There are more than 630 First Nations communities in Canada, representing more than 50 nations and 50 indigenous languages. According to some scholars, the laws and policies of the Canadian government, including the residential school system, which encouraged or required indigenous peoples to assimilate into a Eurocentric society, violated the United Nations Convention on Genocide that Canada signed in 1949 and approved in Parliament in 1952.Today, it is a common perception that Aboriginal peoples in Canada have the right to self-government to provide the opportunity to manage historical, cultural, political, health and economic control aspects within First Nations communities. First Nations peoples were the original inhabitants of the land that is now Canada, and they often occupied territories south of the Arctic. The mixed-race people of Canada are a people with their own unique culture, traditions, way of life, collective conscience and nationality.
Indigenous peoples produced art for thousands of years before the arrival of European colonists and the eventually establishment of Canada as a national state. However, First Nations people living in these three provinces represented less than 4% of the population of each of these provinces. Many First Nations people lived in Ontario and the western provinces, but they made up most of the total population of the Northwest Territories, Yukon, Manitoba, and Saskatchewan. First Nations inhabitants represented nearly a third of the total population of the Northwest Territories, about a fifth of the total population of Yukon, and about 10% of the population of Manitoba and Saskatchewan.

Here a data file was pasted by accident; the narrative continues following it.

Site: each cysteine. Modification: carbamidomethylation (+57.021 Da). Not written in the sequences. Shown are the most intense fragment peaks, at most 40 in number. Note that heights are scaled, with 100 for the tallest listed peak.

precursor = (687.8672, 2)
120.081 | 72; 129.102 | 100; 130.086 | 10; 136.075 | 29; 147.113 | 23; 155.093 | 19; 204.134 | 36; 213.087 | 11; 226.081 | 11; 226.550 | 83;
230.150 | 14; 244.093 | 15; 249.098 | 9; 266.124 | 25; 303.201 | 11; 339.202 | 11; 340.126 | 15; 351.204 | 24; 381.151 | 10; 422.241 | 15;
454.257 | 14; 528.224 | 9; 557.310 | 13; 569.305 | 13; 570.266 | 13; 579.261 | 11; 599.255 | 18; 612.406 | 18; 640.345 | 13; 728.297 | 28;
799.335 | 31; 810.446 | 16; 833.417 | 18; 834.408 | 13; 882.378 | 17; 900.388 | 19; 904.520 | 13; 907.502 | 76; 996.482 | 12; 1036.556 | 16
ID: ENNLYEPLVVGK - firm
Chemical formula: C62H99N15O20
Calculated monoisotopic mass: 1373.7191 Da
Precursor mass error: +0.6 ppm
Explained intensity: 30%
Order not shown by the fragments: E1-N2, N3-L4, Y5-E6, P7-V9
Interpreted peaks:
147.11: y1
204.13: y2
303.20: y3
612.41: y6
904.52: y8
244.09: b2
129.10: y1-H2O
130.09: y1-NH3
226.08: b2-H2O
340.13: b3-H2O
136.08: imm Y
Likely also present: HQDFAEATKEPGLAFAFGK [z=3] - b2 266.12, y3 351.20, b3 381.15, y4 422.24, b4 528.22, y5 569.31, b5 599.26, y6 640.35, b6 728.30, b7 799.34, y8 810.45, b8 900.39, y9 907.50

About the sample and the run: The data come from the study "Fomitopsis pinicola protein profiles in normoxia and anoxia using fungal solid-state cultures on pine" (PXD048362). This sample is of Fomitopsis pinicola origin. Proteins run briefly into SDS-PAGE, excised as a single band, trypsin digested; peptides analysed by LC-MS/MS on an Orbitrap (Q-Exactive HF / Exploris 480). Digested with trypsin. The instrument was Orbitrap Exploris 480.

In Canada, the term indigenous peoples (or Aboriginal peoples) refers to First Nations, Mestizos and Inuit peoples. For example, the Mohawk nation of Akwesasne encompasses provincial (Québec and Ontario) and international borders (New York State), since its existence predates the establishment of the international border in 1783 (see also Indigenous Territory). First Nations inhabitants constituted 2.6% of the total population of Canada, while mixed-race people represented 1.4% and Inuit 0.2%. Nearly 8,500 First Nations children (3.3%) were not living with their parents, but were living with one or both grandparents in a family that jumped generations.
Following Canada's acquisition of Rupert's Land and the Northwest Territory in 1870, the First Nations and the Crown signed the eleven numbered treaties between 1871 and 1921.Nearly 1.4 million people stated that they were of First Nations (North American Indian) descent, such as the Cree, the Ojibway and the Mi'kmaq, alone or from other origins. First Nations peoples had been established and established trade routes through what is now Canada between 500 BC. C. and 1000 A.D.